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Not Every Space SPAC Is a Star
With billionaires flying to space and building the biggest-ever spaceships, more and more investors are looking toward the space economy. In 2020, private investment in spacetech hit a record $8.9 billion, according to a report from Space Capital. With $5.7 billion in investments during Q1 2021, according to Quilty Analytics, the space market was expected to set another record in 2021, which is yet to be calculated. The space market was significantly enriched by deals with special-purpose acquisition companies (SPACs), as the trend of organizing initial public offerings (IPOs) through merging with blank-check companies has also skyrocketed within the space sector.
The first space company that went public through a merger with an SPAC was the satellite communications company Iridium in 2008. But the real SPAC boom in the space sector followed after Virgin Galactic’s merger in 2019. During 2021, Astra, Momentus, Spire, Rocket Lab, Planet Labs, Redwire Space, AST SpaceMobile, and FarmersEdge completed their mergers with SPACs and are now publicly traded under own tickers.
The experience of space companies that have gone or are going public through SPAC deals could provide valuable insights for investors. Even risky investors should think twice before investing in such businesses. On the one hand, the SPAC frenzy and hype around spacetech provides opportunities to buy shares in a booming business and subsequently get high profits. On the other hand, most of these companies do not generate revenue and do not even have viable products or services. Often, their business models are unproven, so their prospects are hardly predictable.
In the case of spacetech, potential matters because investing in space SPACs is all about the future. In most cases, getting revenue and providing viable products are only aspirations of these companies and promises of their top management. Sometimes it sounds reasonable. After all, spacetech companies require millions to develop a product, so they need to attract investments first. But dealing with space is actually rocket science; it’s about overcoming gravity, deep freezes, and the heat of the sun. Thus, plans and obligations are routinely postponed by years or unrealized because the product is not ready — not to mention overcoming all the obstacles of bureaucracy, regulations, and competitors on the road to space.
For example, the suborbital flights of Virgin Galactic, which Richard Branson founded in 2004, were supposed to start in 2008. It took over a dozen years before the company managed to carry their founder, accompanied by two pilots and three crewmates, to the edge of space and back. And one should take into account that the SpaceShipTwo was not built from scratch – it is a scaled-up version of SpaceShipOne, which won the $10 million Ansari X Prize in 2004. Still, commercial flights of SpaceShipTwo have not yet begun and were postponed to 2022. This news, along with the sale by Richard Branson of $300 million of stock in Virgin Galactic Holdings Inc., were among the reasons why Virgin Galactic stock dropped by almost half to about $26 per share after Branson’s flight.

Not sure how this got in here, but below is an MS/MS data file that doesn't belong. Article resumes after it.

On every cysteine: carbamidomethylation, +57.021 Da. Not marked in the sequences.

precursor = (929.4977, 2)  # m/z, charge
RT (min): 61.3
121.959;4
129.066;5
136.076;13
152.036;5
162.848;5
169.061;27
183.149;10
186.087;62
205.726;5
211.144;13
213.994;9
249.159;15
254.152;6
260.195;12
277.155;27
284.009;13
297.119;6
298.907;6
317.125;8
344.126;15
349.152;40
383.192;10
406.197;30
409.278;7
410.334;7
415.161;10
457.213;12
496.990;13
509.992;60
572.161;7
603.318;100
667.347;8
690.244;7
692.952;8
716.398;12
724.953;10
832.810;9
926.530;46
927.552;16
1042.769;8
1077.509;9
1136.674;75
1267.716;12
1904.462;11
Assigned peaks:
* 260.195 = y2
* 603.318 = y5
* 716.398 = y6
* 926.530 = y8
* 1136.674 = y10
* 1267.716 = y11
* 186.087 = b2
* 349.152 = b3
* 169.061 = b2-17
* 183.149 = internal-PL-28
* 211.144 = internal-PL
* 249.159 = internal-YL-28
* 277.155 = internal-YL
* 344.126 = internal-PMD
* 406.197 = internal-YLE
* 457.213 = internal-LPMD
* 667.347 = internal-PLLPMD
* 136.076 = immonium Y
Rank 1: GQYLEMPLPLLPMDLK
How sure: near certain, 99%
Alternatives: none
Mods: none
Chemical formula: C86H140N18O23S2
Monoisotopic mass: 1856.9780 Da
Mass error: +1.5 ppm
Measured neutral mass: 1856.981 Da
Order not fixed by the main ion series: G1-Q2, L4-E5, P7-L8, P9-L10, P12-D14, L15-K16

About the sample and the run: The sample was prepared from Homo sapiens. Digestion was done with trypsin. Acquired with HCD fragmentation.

As of the end of 2021, the company was trading at around $14 per share, compared to their all-time high of over $60 in February 2021. But with Branson’s flight, the company validated the technology, resumed ticket sales, and almost doubled ticket prices to $450,000. Virgin Galactic’s chances to become profitable in the next few years are rising, but investors should be ready to wait again. In 2020, the company had revenue of $238,000 and a loss of $273 million. It reported quarterly revenue of $0.6 million in Q2 FY 2021, while four quarters before there was no revenue at all.
While Virgin Galactic cultivates patience among its investors and clients, the space company Momentus gives a lesson on political risks and trust. The company and the Stable Road SPAC were fined a total of $8 million by the US Securities and Exchange Commission for misleading investors about the technology and the national security risks associated with Momentus’s Russian founder, Mikhail Kokorich. The US securities regulator claimed that Kokorich and his company insured investors that they had successfully tested their technology in space, but in fact the only test had failed to achieve its primary objectives or demonstrate commercial viability.
As a result, Momentus’s merger with the SPAC was postponed, the company’s valuation was cut in half, from $1.1 billion to $567 million, and Kokorich, who resigned before the deal, left the US. After completing the SPAC merger and the start of public trading, Momentus stock was performing poorly, trading below $5 at the end of December 2021, just one-fifth of its top price of $27.42 in February at the time of the SPAC merger. Besides issues with the SEC, one reason the company’s shares dropped was the news that Momentus did not expect to conduct any mission in 2021, so investors will have to wait while the company starts operational activity. Taking into account all the issues, the company revised its revenue projection this year to $0, and next year’s to $5 million.